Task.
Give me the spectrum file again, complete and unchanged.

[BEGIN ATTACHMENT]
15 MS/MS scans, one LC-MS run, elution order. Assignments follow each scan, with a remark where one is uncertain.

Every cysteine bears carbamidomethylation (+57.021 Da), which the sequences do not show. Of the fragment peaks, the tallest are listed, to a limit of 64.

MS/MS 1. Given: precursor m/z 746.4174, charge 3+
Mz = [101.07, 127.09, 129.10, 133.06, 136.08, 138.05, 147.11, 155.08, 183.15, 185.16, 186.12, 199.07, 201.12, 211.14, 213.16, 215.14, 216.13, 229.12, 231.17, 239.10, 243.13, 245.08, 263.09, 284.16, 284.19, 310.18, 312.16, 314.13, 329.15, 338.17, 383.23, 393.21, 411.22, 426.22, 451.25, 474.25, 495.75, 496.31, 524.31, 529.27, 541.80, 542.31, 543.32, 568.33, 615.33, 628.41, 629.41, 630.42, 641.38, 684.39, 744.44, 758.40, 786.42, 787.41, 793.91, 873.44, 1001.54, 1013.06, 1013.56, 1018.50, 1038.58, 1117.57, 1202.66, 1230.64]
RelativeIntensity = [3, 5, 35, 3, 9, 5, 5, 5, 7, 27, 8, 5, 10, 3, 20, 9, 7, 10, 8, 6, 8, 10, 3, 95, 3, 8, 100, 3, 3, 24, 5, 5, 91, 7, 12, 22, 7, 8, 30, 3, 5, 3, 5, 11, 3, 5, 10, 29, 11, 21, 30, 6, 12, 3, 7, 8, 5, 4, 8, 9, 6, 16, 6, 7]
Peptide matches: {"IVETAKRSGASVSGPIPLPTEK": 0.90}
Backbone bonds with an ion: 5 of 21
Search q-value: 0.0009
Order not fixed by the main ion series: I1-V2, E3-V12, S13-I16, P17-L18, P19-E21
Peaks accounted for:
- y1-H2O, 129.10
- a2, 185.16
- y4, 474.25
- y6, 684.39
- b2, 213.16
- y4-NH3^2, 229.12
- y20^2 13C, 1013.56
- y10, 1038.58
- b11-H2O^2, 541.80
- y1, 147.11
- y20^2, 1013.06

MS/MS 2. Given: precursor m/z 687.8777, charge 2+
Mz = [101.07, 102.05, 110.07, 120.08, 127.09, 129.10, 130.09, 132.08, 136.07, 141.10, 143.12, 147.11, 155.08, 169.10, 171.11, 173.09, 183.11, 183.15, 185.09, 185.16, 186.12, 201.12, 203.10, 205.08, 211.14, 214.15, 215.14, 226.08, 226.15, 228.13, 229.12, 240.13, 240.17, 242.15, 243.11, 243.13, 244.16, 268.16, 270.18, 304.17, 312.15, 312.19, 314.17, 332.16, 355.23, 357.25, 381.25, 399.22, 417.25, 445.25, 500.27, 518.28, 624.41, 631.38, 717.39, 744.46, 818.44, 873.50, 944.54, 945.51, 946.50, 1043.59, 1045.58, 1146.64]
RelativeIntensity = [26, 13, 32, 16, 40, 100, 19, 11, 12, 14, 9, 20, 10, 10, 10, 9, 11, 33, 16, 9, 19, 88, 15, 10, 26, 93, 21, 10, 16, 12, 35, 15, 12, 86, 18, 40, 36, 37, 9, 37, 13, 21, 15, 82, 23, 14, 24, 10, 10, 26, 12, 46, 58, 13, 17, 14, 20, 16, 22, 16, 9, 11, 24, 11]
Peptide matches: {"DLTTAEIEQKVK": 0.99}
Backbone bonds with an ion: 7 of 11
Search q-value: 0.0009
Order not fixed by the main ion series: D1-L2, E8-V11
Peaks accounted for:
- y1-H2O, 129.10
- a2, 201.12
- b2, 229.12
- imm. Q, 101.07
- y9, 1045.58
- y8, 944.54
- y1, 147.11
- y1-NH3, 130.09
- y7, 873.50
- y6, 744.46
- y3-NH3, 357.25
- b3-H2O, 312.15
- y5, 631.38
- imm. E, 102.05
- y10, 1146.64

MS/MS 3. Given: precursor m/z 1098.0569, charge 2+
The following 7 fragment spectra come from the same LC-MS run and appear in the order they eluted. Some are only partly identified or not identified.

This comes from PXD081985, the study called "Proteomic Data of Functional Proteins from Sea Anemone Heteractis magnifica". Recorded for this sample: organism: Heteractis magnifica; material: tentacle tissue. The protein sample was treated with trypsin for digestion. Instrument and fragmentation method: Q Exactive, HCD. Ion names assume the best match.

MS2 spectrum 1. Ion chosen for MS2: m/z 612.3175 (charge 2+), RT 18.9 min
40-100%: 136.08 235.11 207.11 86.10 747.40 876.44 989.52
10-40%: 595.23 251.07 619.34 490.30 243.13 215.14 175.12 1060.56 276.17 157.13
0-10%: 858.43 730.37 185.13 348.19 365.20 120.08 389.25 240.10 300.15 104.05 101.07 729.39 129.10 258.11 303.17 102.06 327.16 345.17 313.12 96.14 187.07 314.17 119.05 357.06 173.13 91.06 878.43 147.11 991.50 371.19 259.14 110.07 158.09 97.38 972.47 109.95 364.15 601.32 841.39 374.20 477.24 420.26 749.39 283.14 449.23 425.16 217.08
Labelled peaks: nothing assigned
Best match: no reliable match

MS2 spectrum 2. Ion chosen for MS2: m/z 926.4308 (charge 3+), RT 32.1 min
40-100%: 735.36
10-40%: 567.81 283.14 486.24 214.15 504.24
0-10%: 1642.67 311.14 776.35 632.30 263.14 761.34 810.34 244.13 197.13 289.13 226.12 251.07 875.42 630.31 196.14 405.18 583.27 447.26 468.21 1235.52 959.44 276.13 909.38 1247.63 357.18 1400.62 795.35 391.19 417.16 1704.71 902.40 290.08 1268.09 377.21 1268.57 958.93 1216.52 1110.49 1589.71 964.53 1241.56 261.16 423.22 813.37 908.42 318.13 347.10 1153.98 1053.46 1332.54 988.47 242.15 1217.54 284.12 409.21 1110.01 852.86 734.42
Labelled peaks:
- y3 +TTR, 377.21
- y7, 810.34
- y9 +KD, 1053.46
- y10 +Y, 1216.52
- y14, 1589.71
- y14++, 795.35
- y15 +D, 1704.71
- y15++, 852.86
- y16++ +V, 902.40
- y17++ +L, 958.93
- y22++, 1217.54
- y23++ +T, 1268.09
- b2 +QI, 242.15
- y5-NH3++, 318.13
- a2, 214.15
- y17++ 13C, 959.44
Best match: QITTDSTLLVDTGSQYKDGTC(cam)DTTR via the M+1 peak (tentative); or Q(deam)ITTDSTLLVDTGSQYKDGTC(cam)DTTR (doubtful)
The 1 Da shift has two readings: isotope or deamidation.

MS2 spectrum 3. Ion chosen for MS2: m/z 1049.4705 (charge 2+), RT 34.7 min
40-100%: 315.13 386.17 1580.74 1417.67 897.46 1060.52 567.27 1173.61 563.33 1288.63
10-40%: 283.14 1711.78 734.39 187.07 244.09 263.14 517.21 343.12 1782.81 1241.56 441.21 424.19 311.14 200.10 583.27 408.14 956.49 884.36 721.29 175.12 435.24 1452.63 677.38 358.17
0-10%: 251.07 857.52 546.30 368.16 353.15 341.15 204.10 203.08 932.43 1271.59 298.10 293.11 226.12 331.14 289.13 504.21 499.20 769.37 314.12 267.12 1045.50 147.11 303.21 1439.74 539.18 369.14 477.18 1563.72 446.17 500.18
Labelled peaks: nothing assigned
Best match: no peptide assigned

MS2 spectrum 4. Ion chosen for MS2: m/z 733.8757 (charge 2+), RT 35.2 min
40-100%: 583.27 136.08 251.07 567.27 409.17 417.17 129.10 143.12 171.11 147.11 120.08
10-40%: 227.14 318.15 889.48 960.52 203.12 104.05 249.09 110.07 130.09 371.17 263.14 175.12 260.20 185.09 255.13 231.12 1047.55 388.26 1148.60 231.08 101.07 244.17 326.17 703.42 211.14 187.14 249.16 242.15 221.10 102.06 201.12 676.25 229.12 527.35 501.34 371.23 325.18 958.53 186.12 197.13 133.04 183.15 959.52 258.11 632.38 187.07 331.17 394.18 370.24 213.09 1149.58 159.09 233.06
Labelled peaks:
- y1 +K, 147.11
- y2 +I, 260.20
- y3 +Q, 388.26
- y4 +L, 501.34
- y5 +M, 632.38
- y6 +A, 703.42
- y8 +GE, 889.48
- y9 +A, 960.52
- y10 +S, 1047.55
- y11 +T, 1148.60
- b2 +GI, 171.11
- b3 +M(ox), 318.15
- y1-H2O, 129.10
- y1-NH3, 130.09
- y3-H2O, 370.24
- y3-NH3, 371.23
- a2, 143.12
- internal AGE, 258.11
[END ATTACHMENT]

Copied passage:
15 MS/MS scans, one LC-MS run, elution order. Assignments follow each scan, with a remark where one is uncertain.

Every cysteine bears carbamidomethylation (+57.021 Da), which the sequences do not show. Of the fragment peaks, the tallest are listed, to a limit of 64.

MS/MS 1. Given: precursor m/z 746.4174, charge 3+
Mz = [101.07, 127.09, 129.10, 133.06, 136.08, 138.05, 147.11, 155.08, 183.15, 185.16, 186.12, 199.07, 201.12, 211.14, 213.16, 215.14, 216.13, 229.12, 231.17, 239.10, 243.13, 245.08, 263.09, 284.16, 284.19, 310.18, 312.16, 314.13, 329.15, 338.17, 383.23, 393.21, 411.22, 426.22, 451.25, 474.25, 495.75, 496.31, 524.31, 529.27, 541.80, 542.31, 543.32, 568.33, 615.33, 628.41, 629.41, 630.42, 641.38, 684.39, 744.44, 758.40, 786.42, 787.41, 793.91, 873.44, 1001.54, 1013.06, 1013.56, 1018.50, 1038.58, 1117.57, 1202.66, 1230.64]
RelativeIntensity = [3, 5, 35, 3, 9, 5, 5, 5, 7, 27, 8, 5, 10, 3, 20, 9, 7, 10, 8, 6, 8, 10, 3, 95, 3, 8, 100, 3, 3, 24, 5, 5, 91, 7, 12, 22, 7, 8, 30, 3, 5, 3, 5, 11, 3, 5, 10, 29, 11, 21, 30, 6, 12, 3, 7, 8, 5, 4, 8, 9, 6, 16, 6, 7]
Peptide matches: {"IVETAKRSGASVSGPIPLPTEK": 0.90}
Backbone bonds with an ion: 5 of 21
Search q-value: 0.0009
Order not fixed by the main ion series: I1-V2, E3-V12, S13-I16, P17-L18, P19-E21
Peaks accounted for:
- y1-H2O, 129.10
- a2, 185.16
- y4, 474.25
- y6, 684.39
- b2, 213.16
- y4-NH3^2, 229.12
- y20^2 13C, 1013.56
- y10, 1038.58
- b11-H2O^2, 541.80
- y1, 147.11
- y20^2, 1013.06

MS/MS 2. Given: precursor m/z 687.8777, charge 2+
Mz = [101.07, 102.05, 110.07, 120.08, 127.09, 129.10, 130.09, 132.08, 136.07, 141.10, 143.12, 147.11, 155.08, 169.10, 171.11, 173.09, 183.11, 183.15, 185.09, 185.16, 186.12, 201.12, 203.10, 205.08, 211.14, 214.15, 215.14, 226.08, 226.15, 228.13, 229.12, 240.13, 240.17, 242.15, 243.11, 243.13, 244.16, 268.16, 270.18, 304.17, 312.15, 312.19, 314.17, 332.16, 355.23, 357.25, 381.25, 399.22, 417.25, 445.25, 500.27, 518.28, 624.41, 631.38, 717.39, 744.46, 818.44, 873.50, 944.54, 945.51, 946.50, 1043.59, 1045.58, 1146.64]
RelativeIntensity = [26, 13, 32, 16, 40, 100, 19, 11, 12, 14, 9, 20, 10, 10, 10, 9, 11, 33, 16, 9, 19, 88, 15, 10, 26, 93, 21, 10, 16, 12, 35, 15, 12, 86, 18, 40, 36, 37, 9, 37, 13, 21, 15, 82, 23, 14, 24, 10, 10, 26, 12, 46, 58, 13, 17, 14, 20, 16, 22, 16, 9, 11, 24, 11]
Peptide matches: {"DLTTAEIEQKVK": 0.99}
Backbone bonds with an ion: 7 of 11
Search q-value: 0.0009
Order not fixed by the main ion series: D1-L2, E8-V11
Peaks accounted for:
- y1-H2O, 129.10
- a2, 201.12
- b2, 229.12
- imm. Q, 101.07
- y9, 1045.58
- y8, 944.54
- y1, 147.11
- y1-NH3, 130.09
- y7, 873.50
- y6, 744.46
- y3-NH3, 357.25
- b3-H2O, 312.15
- y5, 631.38
- imm. E, 102.05
- y10, 1146.64

MS/MS 3. Given: precursor m/z 1098.0569, charge 2+
The following 7 fragment spectra come from the same LC-MS run and appear in the order they eluted. Some are only partly identified or not identified.

This comes from PXD081985, the study called "Proteomic Data of Functional Proteins from Sea Anemone Heteractis magnifica". Recorded for this sample: organism: Heteractis magnifica; material: tentacle tissue. The protein sample was treated with trypsin for digestion. Instrument and fragmentation method: Q Exactive, HCD. Ion names assume the best match.

MS2 spectrum 1. Ion chosen for MS2: m/z 612.3175 (charge 2+), RT 18.9 min
40-100%: 136.08 235.11 207.11 86.10 747.40 876.44 989.52
10-40%: 595.23 251.07 619.34 490.30 243.13 215.14 175.12 1060.56 276.17 157.13
0-10%: 858.43 730.37 185.13 348.19 365.20 120.08 389.25 240.10 300.15 104.05 101.07 729.39 129.10 258.11 303.17 102.06 327.16 345.17 313.12 96.14 187.07 314.17 119.05 357.06 173.13 91.06 878.43 147.11 991.50 371.19 259.14 110.07 158.09 97.38 972.47 109.95 364.15 601.32 841.39 374.20 477.24 420.26 749.39 283.14 449.23 425.16 217.08
Labelled peaks: nothing assigned
Best match: no reliable match

MS2 spectrum 2. Ion chosen for MS2: m/z 926.4308 (charge 3+), RT 32.1 min
40-100%: 735.36
10-40%: 567.81 283.14 486.24 214.15 504.24
0-10%: 1642.67 311.14 776.35 632.30 263.14 761.34 810.34 244.13 197.13 289.13 226.12 251.07 875.42 630.31 196.14 405.18 583.27 447.26 468.21 1235.52 959.44 276.13 909.38 1247.63 357.18 1400.62 795.35 391.19 417.16 1704.71 902.40 290.08 1268.09 377.21 1268.57 958.93 1216.52 1110.49 1589.71 964.53 1241.56 261.16 423.22 813.37 908.42 318.13 347.10 1153.98 1053.46 1332.54 988.47 242.15 1217.54 284.12 409.21 1110.01 852.86 734.42
Labelled peaks:
- y3 +TTR, 377.21
- y7, 810.34
- y9 +KD, 1053.46
- y10 +Y, 1216.52
- y14, 1589.71
- y14++, 795.35
- y15 +D, 1704.71
- y15++, 852.86
- y16++ +V, 902.40
- y17++ +L, 958.93
- y22++, 1217.54
- y23++ +T, 1268.09
- b2 +QI, 242.15
- y5-NH3++, 318.13
- a2, 214.15
- y17++ 13C, 959.44
Best match: QITTDSTLLVDTGSQYKDGTC(cam)DTTR via the M+1 peak (tentative); or Q(deam)ITTDSTLLVDTGSQYKDGTC(cam)DTTR (doubtful)
The 1 Da shift has two readings: isotope or deamidation.

MS2 spectrum 3. Ion chosen for MS2: m/z 1049.4705 (charge 2+), RT 34.7 min
40-100%: 315.13 386.17 1580.74 1417.67 897.46 1060.52 567.27 1173.61 563.33 1288.63
10-40%: 283.14 1711.78 734.39 187.07 244.09 263.14 517.21 343.12 1782.81 1241.56 441.21 424.19 311.14 200.10 583.27 408.14 956.49 884.36 721.29 175.12 435.24 1452.63 677.38 358.17
0-10%: 251.07 857.52 546.30 368.16 353.15 341.15 204.10 203.08 932.43 1271.59 298.10 293.11 226.12 331.14 289.13 504.21 499.20 769.37 314.12 267.12 1045.50 147.11 303.21 1439.74 539.18 369.14 477.18 1563.72 446.17 500.18
Labelled peaks: nothing assigned
Best match: no peptide assigned

MS2 spectrum 4. Ion chosen for MS2: m/z 733.8757 (charge 2+), RT 35.2 min
40-100%: 583.27 136.08 251.07 567.27 409.17 417.17 129.10 143.12 171.11 147.11 120.08
10-40%: 227.14 318.15 889.48 960.52 203.12 104.05 249.09 110.07 130.09 371.17 263.14 175.12 260.20 185.09 255.13 231.12 1047.55 388.26 1148.60 231.08 101.07 244.17 326.17 703.42 211.14 187.14 249.16 242.15 221.10 102.06 201.12 676.25 229.12 527.35 501.34 371.23 325.18 958.53 186.12 197.13 133.04 183.15 959.52 258.11 632.38 187.07 331.17 394.18 370.24 213.09 1149.58 159.09 233.06
Labelled peaks:
- y1 +K, 147.11
- y2 +I, 260.20
- y3 +Q, 388.26
- y4 +L, 501.34
- y5 +M, 632.38
- y6 +A, 703.42
- y8 +GE, 889.48
- y9 +A, 960.52
- y10 +S, 1047.55
- y11 +T, 1148.60
- b2 +GI, 171.11
- b3 +M(ox), 318.15
- y1-H2O, 129.10
- y1-NH3, 130.09
- y3-H2O, 370.24
- y3-NH3, 371.23
- a2, 143.12
- internal AGE, 258.11